Patti Clayton Becker has determined that the VBC was mostly a failure. Even after extending deadlines repeatedly, the book drives of 1942 and 1943 did not gather 20 million volumes (10 million per year) as ALA had hoped. The effort was not repeated in 1944. Becker cites confusion over the purpose and operational procedures of the drive; poor distribution of resources (especially advertising materials); the low quality of donated items; and lack of military support as reasons for the VBC's shortcoming. While I don't necessarily disagree with her conclusion, it is worth noting that her book relies largely on the ALA archives, published articles in the library professional literature, and primary sources from selected libraries in the Midwest. In her chapter on the VBC, Pennsylvania does not figure prominently, even though it generated nearly 1/10 of all the volumes collected. All that is said is that William Bacon and other Pennsylvania librarians had "not-so-tender recollections" when informed that the 1943 effort was being planned. Becker also states that only half of the books contributed by Pennsylvania were considered usable by the military. (Becker, Books and Libraries in American Society During World War II, 131-134, 136-137, 142-145, 147-148).
After examining records at the Erie Public Library, the Albright Memorial Library in Scranton, and the Pennsylvania Library Association Archives, I am not certain that Pennsylvania's campaign was so ill-starred, especially compared to other states. A February 28, 1944 form letter from Neola Carew, Administrative Secretary for the national Victory Book Campaign, indicated that Pennsylvania gathered 1,058,182 volumes in 1942, and 564,709 in 1943, a total of more than 1.6 million books. Thus it ranked #3 among the states. Perhaps such a high total should be expected, given that Pennsylvania was the second most populous state at the time.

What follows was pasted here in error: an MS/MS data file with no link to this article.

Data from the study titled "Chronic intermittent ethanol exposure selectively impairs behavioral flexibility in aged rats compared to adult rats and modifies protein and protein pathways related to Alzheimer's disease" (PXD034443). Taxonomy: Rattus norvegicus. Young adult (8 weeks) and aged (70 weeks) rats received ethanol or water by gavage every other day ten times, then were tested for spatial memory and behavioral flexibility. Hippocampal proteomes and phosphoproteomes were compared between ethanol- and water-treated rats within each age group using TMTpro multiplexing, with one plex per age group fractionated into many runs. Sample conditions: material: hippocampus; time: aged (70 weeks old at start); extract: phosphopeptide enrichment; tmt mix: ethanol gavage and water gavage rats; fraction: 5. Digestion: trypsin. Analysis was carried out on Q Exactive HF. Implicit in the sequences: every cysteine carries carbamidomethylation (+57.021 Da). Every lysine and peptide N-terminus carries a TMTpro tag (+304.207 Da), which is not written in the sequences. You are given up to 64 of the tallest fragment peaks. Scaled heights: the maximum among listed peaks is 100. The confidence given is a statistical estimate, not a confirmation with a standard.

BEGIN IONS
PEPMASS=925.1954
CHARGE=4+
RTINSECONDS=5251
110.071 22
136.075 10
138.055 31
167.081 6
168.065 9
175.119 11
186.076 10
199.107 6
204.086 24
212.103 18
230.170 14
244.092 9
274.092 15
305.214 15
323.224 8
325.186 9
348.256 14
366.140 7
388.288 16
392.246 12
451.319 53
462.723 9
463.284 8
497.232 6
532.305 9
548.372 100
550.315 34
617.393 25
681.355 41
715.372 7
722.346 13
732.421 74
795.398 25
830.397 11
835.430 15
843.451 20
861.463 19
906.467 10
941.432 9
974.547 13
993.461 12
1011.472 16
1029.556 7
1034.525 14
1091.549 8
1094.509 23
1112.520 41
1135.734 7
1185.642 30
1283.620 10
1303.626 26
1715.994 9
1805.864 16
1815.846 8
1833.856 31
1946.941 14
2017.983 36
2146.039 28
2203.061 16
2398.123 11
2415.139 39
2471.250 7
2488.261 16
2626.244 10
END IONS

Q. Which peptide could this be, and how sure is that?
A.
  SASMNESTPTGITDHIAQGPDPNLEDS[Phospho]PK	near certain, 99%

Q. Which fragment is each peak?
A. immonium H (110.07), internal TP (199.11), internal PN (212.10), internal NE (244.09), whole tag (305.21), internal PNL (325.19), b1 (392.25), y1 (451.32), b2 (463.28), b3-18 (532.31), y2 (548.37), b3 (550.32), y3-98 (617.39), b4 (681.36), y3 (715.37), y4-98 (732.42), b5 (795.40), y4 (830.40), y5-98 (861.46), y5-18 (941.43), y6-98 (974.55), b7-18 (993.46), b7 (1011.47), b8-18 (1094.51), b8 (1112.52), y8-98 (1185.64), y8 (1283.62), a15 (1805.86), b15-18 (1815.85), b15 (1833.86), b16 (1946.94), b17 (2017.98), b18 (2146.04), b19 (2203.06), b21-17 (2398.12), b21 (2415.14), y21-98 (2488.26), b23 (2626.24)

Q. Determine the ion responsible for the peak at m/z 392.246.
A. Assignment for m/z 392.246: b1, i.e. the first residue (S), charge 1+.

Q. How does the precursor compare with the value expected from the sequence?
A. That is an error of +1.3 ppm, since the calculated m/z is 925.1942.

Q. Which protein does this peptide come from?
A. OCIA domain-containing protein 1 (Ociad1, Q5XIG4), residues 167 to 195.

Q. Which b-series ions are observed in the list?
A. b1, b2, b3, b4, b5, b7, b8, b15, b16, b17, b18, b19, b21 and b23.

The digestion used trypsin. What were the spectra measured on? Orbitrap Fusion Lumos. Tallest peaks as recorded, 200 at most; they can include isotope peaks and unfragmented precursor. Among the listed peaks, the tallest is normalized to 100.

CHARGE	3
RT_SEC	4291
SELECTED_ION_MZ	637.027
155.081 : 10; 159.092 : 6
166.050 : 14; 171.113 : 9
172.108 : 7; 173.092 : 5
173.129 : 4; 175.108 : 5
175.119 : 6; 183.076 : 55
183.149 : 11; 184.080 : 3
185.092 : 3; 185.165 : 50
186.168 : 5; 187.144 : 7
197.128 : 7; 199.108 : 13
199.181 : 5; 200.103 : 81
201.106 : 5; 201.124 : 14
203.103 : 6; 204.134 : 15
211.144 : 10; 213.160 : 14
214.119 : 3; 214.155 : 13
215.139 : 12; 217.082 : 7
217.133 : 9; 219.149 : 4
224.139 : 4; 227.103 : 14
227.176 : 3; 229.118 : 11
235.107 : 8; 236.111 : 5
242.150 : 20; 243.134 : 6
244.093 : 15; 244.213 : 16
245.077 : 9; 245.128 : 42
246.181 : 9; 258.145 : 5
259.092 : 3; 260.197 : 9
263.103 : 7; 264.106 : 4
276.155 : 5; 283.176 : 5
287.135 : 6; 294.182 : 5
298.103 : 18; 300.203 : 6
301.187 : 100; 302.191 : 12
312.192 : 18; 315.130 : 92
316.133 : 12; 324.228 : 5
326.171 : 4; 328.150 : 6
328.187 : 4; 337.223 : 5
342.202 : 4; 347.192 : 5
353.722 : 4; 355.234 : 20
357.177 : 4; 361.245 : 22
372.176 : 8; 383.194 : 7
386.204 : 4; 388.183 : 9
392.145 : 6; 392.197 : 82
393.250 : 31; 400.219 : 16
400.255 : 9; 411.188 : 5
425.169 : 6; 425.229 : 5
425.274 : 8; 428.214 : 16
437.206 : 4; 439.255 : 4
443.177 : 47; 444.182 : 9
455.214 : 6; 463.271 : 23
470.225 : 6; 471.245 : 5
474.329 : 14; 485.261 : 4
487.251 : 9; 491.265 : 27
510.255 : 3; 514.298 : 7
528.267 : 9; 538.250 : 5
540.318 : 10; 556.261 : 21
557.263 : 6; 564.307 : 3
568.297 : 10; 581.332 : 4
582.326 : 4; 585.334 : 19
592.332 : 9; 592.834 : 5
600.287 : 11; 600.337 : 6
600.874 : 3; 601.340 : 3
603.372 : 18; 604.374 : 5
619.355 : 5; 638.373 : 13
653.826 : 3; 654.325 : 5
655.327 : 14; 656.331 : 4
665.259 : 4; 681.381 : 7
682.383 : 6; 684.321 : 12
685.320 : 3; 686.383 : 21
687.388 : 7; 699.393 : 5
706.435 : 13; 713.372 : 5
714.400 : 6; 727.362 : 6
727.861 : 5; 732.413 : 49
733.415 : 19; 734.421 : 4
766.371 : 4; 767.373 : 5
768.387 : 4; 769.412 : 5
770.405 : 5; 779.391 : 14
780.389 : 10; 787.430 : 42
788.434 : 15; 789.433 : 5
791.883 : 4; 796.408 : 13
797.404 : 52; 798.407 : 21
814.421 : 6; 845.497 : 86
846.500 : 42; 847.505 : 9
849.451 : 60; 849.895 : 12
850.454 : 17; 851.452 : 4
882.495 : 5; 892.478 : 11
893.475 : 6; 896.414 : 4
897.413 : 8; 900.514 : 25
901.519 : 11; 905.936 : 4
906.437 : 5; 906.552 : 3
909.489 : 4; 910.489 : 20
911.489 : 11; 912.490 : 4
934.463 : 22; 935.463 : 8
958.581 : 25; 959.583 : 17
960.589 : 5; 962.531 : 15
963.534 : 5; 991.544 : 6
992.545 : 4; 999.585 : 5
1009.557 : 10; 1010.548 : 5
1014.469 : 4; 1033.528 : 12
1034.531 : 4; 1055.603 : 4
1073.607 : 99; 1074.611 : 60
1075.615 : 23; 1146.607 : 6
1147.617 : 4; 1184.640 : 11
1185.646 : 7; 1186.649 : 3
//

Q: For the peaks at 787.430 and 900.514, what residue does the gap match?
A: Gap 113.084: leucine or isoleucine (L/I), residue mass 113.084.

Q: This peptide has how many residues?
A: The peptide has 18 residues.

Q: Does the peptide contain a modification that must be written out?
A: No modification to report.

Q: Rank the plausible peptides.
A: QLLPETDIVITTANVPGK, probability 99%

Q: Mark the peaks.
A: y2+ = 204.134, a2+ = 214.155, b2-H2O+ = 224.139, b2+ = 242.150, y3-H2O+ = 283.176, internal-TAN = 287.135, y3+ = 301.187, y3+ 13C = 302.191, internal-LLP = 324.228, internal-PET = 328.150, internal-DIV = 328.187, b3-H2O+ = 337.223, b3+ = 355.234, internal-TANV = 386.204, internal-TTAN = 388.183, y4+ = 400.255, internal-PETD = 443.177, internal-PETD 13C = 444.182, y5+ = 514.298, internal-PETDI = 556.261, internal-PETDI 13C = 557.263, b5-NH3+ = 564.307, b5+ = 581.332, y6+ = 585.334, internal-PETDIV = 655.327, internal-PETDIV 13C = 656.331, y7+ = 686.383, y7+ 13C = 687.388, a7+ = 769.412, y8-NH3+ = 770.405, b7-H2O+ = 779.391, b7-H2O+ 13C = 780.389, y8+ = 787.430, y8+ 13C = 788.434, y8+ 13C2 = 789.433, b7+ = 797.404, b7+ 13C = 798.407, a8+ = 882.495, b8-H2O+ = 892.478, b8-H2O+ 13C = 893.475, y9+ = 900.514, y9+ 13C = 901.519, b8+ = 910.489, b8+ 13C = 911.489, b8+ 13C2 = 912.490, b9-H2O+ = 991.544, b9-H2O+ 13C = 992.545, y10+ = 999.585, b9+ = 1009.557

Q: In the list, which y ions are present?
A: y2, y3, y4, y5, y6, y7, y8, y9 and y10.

Statistics reported by Bacon in 1943 suggest substantial variation in different counties' ability to answer the call. Notably, Pennsylvania's most populous areas often fell shy of their quotas, while rural populations frequently went "over the top." For example, in 1943, Philadelphia collected 13,255 volumes, only 26.5% of its quota; Montgomery County, 2,046 (20.1%); Lackawanna County (which includes Scranton), 2,808 (28.1%); Lancaster County (including Lancaster city), 4,200 (46.8%); and Allegheny County (which includes Pittsburgh), 27,409 (78.3%). On the other hand, tiny Snyder and Sullivan Counties exceeded their quotas by more than 500%, and Crawford and Monroe Counties more than doubled expectations. Clinton, Elk, Forest, Montour, Potter, and Wyoming Counties, all among Pennsylvania's smallest, brought in more volumes than they were assigned (undated letter from William Bacon to county VBC Coordinators, Erie County Public Library, Correspondence Files, "Victory Book Campaign" folders).
There is no way of knowing whether such statistics simply reflect low expectations of rural areas and unrealistic goals for urban communities, or whether they illustrate more interesting cultural phenomena. Was there a greater tendency to read among country people, or were they especially eager to participate in wartime charity? The facts that VBC headquarters expected coordinators to obtain their own packing materials, transportation, and other support from local companies; that publicity materials from headquarters were scarce; and that wartime restrictions on gasoline and unnecessary travel complicated the collection of books over wide areas, all suggest that we view rural areas' achievements in a new light. As Bacon reported to local press, he was quite proud to have moved more than 40,000 books through Erie at a cost of 2 cents per volume (Erie Dispatch, April 24, 1944). Although I initially didn't think that more needed to be said about the Victory Book Campaign, I now sense that more histories of state, county, and local efforts should be written.